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What does machine learning have in common with cooking feijoda?

Caio Natividade
Sorin Ionescu

Machine learning, with all of their processing power, they’re able to more quickly highlight or find patterns in big data that would have otherwise been missed by human beings. Machine learning is a tool that can be used to enhance humans’ abilities to solve problems and make informed inferences on a wide range of problems, much wider than financial services for example helping diagnose diseases to coming up with solutions for global climate change.

There are also limitations to machine learning like not having access to a large enough data. This is where NLASR comes in. NLASR stands for Non-Linear Adaptive Style Rotation Model. It is a stock selection model that Deutsche Bank Research has been publishing on since 2012. The model uses machine learning to aggregate over 110 alphas and invest in thousands of stocks across the globe.
It is inspired by a technique called ‘adaptive boosting’, which means it is not a stand alone technique but it can be used in conjunction with many other types of learning algorithms to improve performance. What you are doing is creating a strong predictor from many weak predictors. Specifically, you’re boosting the importance of the times your learning model gets it wrong, so that it can focus more and more on the times when you normally get it wrong.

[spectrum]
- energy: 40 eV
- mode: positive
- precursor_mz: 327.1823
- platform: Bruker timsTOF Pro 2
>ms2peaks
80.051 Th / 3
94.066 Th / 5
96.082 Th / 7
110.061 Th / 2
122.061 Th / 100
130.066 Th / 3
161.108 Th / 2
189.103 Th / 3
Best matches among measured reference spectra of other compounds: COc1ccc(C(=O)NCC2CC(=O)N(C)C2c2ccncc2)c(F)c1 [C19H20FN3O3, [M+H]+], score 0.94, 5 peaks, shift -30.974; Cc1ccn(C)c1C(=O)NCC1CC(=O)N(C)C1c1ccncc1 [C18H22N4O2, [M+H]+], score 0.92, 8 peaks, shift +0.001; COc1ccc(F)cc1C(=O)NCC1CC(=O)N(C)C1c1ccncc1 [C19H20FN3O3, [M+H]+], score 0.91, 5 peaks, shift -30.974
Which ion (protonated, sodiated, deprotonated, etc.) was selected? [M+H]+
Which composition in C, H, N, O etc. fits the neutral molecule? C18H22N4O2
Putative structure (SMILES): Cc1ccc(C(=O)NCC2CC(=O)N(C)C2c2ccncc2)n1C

Systematic equity investors normally tilt their exposures according to factors – e.g. value, quality, momentum. In a long-only context, the investor might overweight stocks with good scores based on the factors they favour at a particular point in time. In a long-short context, they would go long stocks with high scores and short stocks with low scores on the factors they want exposure to. With the N-LASR framework, the investor is ‘delegating’ the decision of which factors to favour at any given point in time to the model. For instance the value factor has hurt the vast majority of equity quant portfolios over the last few years – the N-LASR model picked this up and went under-weight value. Investors are also familiar with so-called ‘momentum crashes’ – periods when the momentum factor, which is commonly employed in factor-based allocations, stops working. With N-LASR, the investor can track the ‘factors’ that the model is allocating to over time, which helps with performance attributions, a key requirement for any investment strategy. 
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